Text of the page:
I blow. My breath lifts a dark cloud and sends it spewing misery wherever it falls. My thumb smudges into the mire, arching along the curving line and creating a homogeneous shade, a sharp contrast against the pale paper.

Pausing, I interrupt my fevered race to behold my creation, if only for an instant. The lingering stillness questions me. Do I wake from my half lucid plight or succumb to its madness?  I close my eyes, feeling emotions coursing through every fiber, my senses heightened, they claw at my throat. Demented wailing pounds upon my skull and shreds my gossamer resolve. My fingers twitch, and they dance to a master I do not know.

Another fluid gesture rips the completed sheet from the pad. The piece flutters, with a lightness that belies the burden it carries as it settles into the land of the forgotten. Pristine bleakness taunts me, coaxes me, concocts hollow promises fed with saccharine lies. In the safety of the siren song, I find shelter from the terror of the light.


Keep on writing.

Jo Hawk The Writer

What the Butler Saw — Weekly Writing Challenge

Title: What the Butler Saw
Source:  Weekly Writing Challenge #170
The five words: LIVE, KNEEL, PLAN, EGO, LINK
Word count: 150 words


Lady Colin Campbell (1897)
by Giovanni Boldini

This was no way to live. Her marriage was a sham, orchestrated by her mother to raise her social status. Her mother insisted the wedding would take place even though her husband was not suitable. The road brought them here.

Gertrude watched the jurors kneel on the floor and peep through the keyhole of the dining room door. The judge charged them with determining the accuracy of the butler’s testimony. Could the butler, peering through the keyhole, see Gertrude In flagrante delicto with Captain Shaw?

The plan, of course, was a divorce. Prove the infidelity of a wayward wife, establish her dubious moral standards and suspect character, and sooth the great lord’s ego.

In the end, the judge denied the divorce refusing to sever the matrimonial link. Ostracized by society, she forged a new path, gaining acclaim and genuine friends. But, still, each day she prayed for her husband’s death.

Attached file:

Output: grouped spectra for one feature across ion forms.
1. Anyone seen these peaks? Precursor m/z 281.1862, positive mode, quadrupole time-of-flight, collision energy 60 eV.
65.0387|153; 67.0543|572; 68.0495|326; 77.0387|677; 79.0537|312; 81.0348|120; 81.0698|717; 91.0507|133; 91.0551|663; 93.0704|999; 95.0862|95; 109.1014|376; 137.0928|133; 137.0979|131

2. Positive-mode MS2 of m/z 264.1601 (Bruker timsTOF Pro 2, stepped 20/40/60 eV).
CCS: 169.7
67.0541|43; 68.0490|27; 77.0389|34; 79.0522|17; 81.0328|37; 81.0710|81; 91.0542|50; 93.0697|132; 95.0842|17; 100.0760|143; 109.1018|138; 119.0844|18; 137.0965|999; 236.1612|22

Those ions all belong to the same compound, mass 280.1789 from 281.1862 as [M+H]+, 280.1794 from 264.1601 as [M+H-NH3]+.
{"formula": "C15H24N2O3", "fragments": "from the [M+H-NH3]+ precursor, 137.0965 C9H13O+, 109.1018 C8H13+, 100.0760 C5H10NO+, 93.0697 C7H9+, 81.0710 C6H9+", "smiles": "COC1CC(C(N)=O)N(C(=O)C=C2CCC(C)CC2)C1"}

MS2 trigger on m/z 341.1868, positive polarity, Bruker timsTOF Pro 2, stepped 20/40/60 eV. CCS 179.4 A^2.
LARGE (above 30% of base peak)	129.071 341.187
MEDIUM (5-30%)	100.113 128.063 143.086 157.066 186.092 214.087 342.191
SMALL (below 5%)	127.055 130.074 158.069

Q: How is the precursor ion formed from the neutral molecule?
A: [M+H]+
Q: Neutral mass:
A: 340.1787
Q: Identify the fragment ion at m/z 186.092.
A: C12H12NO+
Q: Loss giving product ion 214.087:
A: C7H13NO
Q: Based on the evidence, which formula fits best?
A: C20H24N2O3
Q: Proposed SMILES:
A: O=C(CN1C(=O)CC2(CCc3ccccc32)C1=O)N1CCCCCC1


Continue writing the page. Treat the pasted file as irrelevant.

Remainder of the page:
Keep on writing.

Jo Hawk The Writer

Dark Clouds — Weekly Writing Challenge

Title: Dark Clouds
Source:  Weekly Writing Challenge #170
Word count: 370 words


Photo by Brandon Morgan on Unsplash

“Mom, we’re gonna be late,” Carrie yelled as she ran to the minivan. The large equipment bag hung from her shoulder, bouncing on her hip and her leg as she ran. She gripped the strap of the backpack slung over the top of equipment bag to keep it from sliding and crashing to the ground.

Missy stood under the gym canopy with the other moms while the girls chatted. She clicked the fob, unlocking the door for Carrie.

“Looks like it going to storm,” Rina said pointing to the dark clouds on the horizon.

Missy nodded, worry lines creased her forehead. She had checked her phone, finding angry red blotches on the radar display. It projected the storm would run straight at them.

“Mom lets go.”

Missy said goodbye to Rina, waved to the girls and hurried to the van.


The van’s windshield framed a massive lightning strike. Missy jumped, and Carrie screamed then giggled nervously.  Blinded by the brilliant flash Missy felt the hair on her neck and arms stand on end. She blinked, trying to focus on the highway in front of her.  Thunder cracked and boomed around her, slamming through her chest and rocking the van.

More lightning flashed, rippling across the sky, pulling giant chains of thunder through the sudden blackness it left behind. It was morning, but the sky was dark as night.

“Oh man,” Carrie said as she rubbed her hands over, her bare arms.

Then, almost on cue fat raindrops pelted the windshield and obliterated their view of the highway. Missy slowed the van and turned the wipers on high. The rain rose to the challenge and fell harder as the wipers danced. All around them the storm raged, and Missy slowed the van, pulling onto the shoulder before she stopped. It didn’t take long for the windows to fog as the temperature changed.